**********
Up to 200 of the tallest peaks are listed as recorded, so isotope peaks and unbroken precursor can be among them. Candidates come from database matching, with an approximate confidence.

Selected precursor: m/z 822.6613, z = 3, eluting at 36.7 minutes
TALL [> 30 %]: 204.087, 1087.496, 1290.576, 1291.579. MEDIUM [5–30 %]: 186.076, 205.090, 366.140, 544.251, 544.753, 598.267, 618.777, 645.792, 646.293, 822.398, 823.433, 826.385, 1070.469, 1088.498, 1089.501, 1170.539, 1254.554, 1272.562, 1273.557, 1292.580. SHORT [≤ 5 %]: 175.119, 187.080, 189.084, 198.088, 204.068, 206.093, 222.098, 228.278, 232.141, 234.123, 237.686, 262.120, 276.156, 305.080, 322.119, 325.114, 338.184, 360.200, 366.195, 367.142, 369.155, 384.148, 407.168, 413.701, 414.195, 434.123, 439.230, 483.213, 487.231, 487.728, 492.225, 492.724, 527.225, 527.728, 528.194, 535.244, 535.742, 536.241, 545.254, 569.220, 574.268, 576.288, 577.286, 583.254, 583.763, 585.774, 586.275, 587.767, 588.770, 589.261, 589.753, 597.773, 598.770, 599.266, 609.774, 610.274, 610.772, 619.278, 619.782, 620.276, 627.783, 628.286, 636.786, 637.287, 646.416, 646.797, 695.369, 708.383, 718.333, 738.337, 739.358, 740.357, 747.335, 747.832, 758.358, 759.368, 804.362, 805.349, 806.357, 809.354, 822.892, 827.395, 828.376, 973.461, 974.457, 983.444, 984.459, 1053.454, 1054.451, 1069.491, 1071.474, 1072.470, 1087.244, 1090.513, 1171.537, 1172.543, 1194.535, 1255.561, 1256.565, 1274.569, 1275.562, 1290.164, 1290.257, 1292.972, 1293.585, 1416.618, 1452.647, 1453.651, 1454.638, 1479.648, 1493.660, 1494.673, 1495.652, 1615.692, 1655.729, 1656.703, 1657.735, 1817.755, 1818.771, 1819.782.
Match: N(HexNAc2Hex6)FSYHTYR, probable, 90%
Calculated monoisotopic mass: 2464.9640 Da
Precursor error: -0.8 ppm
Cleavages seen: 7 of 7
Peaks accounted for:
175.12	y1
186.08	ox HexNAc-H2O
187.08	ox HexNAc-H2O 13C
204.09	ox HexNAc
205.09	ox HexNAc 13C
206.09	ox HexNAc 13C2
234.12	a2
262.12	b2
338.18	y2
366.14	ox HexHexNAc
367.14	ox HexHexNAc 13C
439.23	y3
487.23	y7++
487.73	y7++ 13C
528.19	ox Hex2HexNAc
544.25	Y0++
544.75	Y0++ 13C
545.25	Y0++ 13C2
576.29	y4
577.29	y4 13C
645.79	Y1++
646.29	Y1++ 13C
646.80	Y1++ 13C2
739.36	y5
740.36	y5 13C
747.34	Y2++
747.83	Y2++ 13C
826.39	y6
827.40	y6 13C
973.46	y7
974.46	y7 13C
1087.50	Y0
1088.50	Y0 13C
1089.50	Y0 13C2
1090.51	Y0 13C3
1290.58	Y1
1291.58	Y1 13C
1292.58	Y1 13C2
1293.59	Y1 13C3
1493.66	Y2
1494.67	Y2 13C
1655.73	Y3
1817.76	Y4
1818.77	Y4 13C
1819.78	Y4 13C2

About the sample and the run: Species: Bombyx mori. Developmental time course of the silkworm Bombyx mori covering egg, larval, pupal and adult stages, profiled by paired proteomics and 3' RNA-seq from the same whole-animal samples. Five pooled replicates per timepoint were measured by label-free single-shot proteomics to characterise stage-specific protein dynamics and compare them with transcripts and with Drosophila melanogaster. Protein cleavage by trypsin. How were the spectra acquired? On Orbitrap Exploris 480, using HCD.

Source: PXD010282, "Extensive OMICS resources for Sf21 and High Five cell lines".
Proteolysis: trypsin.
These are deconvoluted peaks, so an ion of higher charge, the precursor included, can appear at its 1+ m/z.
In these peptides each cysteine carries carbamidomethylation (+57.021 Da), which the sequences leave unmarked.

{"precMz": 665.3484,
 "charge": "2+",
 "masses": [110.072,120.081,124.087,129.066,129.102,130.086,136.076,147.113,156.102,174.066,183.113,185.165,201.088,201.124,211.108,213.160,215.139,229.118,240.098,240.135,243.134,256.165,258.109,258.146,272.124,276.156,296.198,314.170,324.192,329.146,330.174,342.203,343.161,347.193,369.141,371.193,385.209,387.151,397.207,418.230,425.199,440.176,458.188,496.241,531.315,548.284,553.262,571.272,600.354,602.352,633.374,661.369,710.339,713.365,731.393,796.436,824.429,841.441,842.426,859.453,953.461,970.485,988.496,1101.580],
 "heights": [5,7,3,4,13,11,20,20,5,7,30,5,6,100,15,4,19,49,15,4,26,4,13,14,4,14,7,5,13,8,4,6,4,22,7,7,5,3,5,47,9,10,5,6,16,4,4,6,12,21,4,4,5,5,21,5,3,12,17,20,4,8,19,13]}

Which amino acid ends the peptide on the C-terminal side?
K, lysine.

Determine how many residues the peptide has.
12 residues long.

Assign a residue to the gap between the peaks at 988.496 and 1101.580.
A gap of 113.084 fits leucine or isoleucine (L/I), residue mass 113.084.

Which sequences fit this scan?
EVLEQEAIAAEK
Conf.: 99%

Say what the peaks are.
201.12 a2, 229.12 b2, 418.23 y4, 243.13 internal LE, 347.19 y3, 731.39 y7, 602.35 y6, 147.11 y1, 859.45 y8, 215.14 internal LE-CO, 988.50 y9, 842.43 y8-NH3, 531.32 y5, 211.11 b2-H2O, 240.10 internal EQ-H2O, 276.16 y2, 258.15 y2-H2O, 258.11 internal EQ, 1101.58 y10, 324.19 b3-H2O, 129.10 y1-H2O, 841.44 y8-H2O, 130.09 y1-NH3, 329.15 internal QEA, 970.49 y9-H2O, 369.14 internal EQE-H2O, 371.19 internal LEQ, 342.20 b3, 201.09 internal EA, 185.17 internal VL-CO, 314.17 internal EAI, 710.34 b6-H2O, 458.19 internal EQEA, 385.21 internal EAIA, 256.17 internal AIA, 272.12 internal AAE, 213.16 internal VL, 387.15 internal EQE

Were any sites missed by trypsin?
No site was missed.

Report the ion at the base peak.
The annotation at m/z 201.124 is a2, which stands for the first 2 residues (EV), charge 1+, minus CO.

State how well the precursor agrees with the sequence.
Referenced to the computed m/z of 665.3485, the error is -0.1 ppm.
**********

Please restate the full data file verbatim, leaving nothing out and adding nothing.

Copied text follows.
Up to 200 of the tallest peaks are listed as recorded, so isotope peaks and unbroken precursor can be among them. Candidates come from database matching, with an approximate confidence.

Selected precursor: m/z 822.6613, z = 3, eluting at 36.7 minutes
TALL [> 30 %]: 204.087, 1087.496, 1290.576, 1291.579. MEDIUM [5–30 %]: 186.076, 205.090, 366.140, 544.251, 544.753, 598.267, 618.777, 645.792, 646.293, 822.398, 823.433, 826.385, 1070.469, 1088.498, 1089.501, 1170.539, 1254.554, 1272.562, 1273.557, 1292.580. SHORT [≤ 5 %]: 175.119, 187.080, 189.084, 198.088, 204.068, 206.093, 222.098, 228.278, 232.141, 234.123, 237.686, 262.120, 276.156, 305.080, 322.119, 325.114, 338.184, 360.200, 366.195, 367.142, 369.155, 384.148, 407.168, 413.701, 414.195, 434.123, 439.230, 483.213, 487.231, 487.728, 492.225, 492.724, 527.225, 527.728, 528.194, 535.244, 535.742, 536.241, 545.254, 569.220, 574.268, 576.288, 577.286, 583.254, 583.763, 585.774, 586.275, 587.767, 588.770, 589.261, 589.753, 597.773, 598.770, 599.266, 609.774, 610.274, 610.772, 619.278, 619.782, 620.276, 627.783, 628.286, 636.786, 637.287, 646.416, 646.797, 695.369, 708.383, 718.333, 738.337, 739.358, 740.357, 747.335, 747.832, 758.358, 759.368, 804.362, 805.349, 806.357, 809.354, 822.892, 827.395, 828.376, 973.461, 974.457, 983.444, 984.459, 1053.454, 1054.451, 1069.491, 1071.474, 1072.470, 1087.244, 1090.513, 1171.537, 1172.543, 1194.535, 1255.561, 1256.565, 1274.569, 1275.562, 1290.164, 1290.257, 1292.972, 1293.585, 1416.618, 1452.647, 1453.651, 1454.638, 1479.648, 1493.660, 1494.673, 1495.652, 1615.692, 1655.729, 1656.703, 1657.735, 1817.755, 1818.771, 1819.782.
Match: N(HexNAc2Hex6)FSYHTYR, probable, 90%
Calculated monoisotopic mass: 2464.9640 Da
Precursor error: -0.8 ppm
Cleavages seen: 7 of 7
Peaks accounted for:
175.12	y1
186.08	ox HexNAc-H2O
187.08	ox HexNAc-H2O 13C
204.09	ox HexNAc
205.09	ox HexNAc 13C
206.09	ox HexNAc 13C2
234.12	a2
262.12	b2
338.18	y2
366.14	ox HexHexNAc
367.14	ox HexHexNAc 13C
439.23	y3
487.23	y7++
487.73	y7++ 13C
528.19	ox Hex2HexNAc
544.25	Y0++
544.75	Y0++ 13C
545.25	Y0++ 13C2
576.29	y4
577.29	y4 13C
645.79	Y1++
646.29	Y1++ 13C
646.80	Y1++ 13C2
739.36	y5
740.36	y5 13C
747.34	Y2++
747.83	Y2++ 13C
826.39	y6
827.40	y6 13C
973.46	y7
974.46	y7 13C
1087.50	Y0
1088.50	Y0 13C
1089.50	Y0 13C2
1090.51	Y0 13C3
1290.58	Y1
1291.58	Y1 13C
1292.58	Y1 13C2
1293.59	Y1 13C3
1493.66	Y2
1494.67	Y2 13C
1655.73	Y3
1817.76	Y4
1818.77	Y4 13C
1819.78	Y4 13C2

About the sample and the run: Species: Bombyx mori. Developmental time course of the silkworm Bombyx mori covering egg, larval, pupal and adult stages, profiled by paired proteomics and 3' RNA-seq from the same whole-animal samples. Five pooled replicates per timepoint were measured by label-free single-shot proteomics to characterise stage-specific protein dynamics and compare them with transcripts and with Drosophila melanogaster. Protein cleavage by trypsin. How were the spectra acquired? On Orbitrap Exploris 480, using HCD.

Source: PXD010282, "Extensive OMICS resources for Sf21 and High Five cell lines".
Proteolysis: trypsin.
These are deconvoluted peaks, so an ion of higher charge, the precursor included, can appear at its 1+ m/z.
In these peptides each cysteine carries carbamidomethylation (+57.021 Da), which the sequences leave unmarked.

{"precMz": 665.3484,
 "charge": "2+",
 "masses": [110.072,120.081,124.087,129.066,129.102,130.086,136.076,147.113,156.102,174.066,183.113,185.165,201.088,201.124,211.108,213.160,215.139,229.118,240.098,240.135,243.134,256.165,258.109,258.146,272.124,276.156,296.198,314.170,324.192,329.146,330.174,342.203,343.161,347.193,369.141,371.193,385.209,387.151,397.207,418.230,425.199,440.176,458.188,496.241,531.315,548.284,553.262,571.272,600.354,602.352,633.374,661.369,710.339,713.365,731.393,796.436,824.429,841.441,842.426,859.453,953.461,970.485,988.496,1101.580],
 "heights": [5,7,3,4,13,11,20,20,5,7,30,5,6,100,15,4,19,49,15,4,26,4,13,14,4,14,7,5,13,8,4,6,4,22,7,7,5,3,5,47,9,10,5,6,16,4,4,6,12,21,4,4,5,5,21,5,3,12,17,20,4,8,19,13]}

Which amino acid ends the peptide on the C-terminal side?
K, lysine.

Determine how many residues the peptide has.
12 residues long.

Assign a residue to the gap between the peaks at 988.496 and 1101.580.
A gap of 113.084 fits leucine or isoleucine (L/I), residue mass 113.084.

Which sequences fit this scan?
EVLEQEAIAAEK
Conf.: 99%

Say what the peaks are.
201.12 a2, 229.12 b2, 418.23 y4, 243.13 internal LE, 347.19 y3, 731.39 y7, 602.35 y6, 147.11 y1, 859.45 y8, 215.14 internal LE-CO, 988.50 y9, 842.43 y8-NH3, 531.32 y5, 211.11 b2-H2O, 240.10 internal EQ-H2O, 276.16 y2, 258.15 y2-H2O, 258.11 internal EQ, 1101.58 y10, 324.19 b3-H2O, 129.10 y1-H2O, 841.44 y8-H2O, 130.09 y1-NH3, 329.15 internal QEA, 970.49 y9-H2O, 369.14 internal EQE-H2O, 371.19 internal LEQ, 342.20 b3, 201.09 internal EA, 185.17 internal VL-CO, 314.17 internal EAI, 710.34 b6-H2O, 458.19 internal EQEA, 385.21 internal EAIA, 256.17 internal AIA, 272.12 internal AAE, 213.16 internal VL, 387.15 internal EQE

Were any sites missed by trypsin?
No site was missed.

Report the ion at the base peak.
The annotation at m/z 201.124 is a2, which stands for the first 2 residues (EV), charge 1+, minus CO.

State how well the precursor agrees with the sequence.
Referenced to the computed m/z of 665.3485, the error is -0.1 ppm.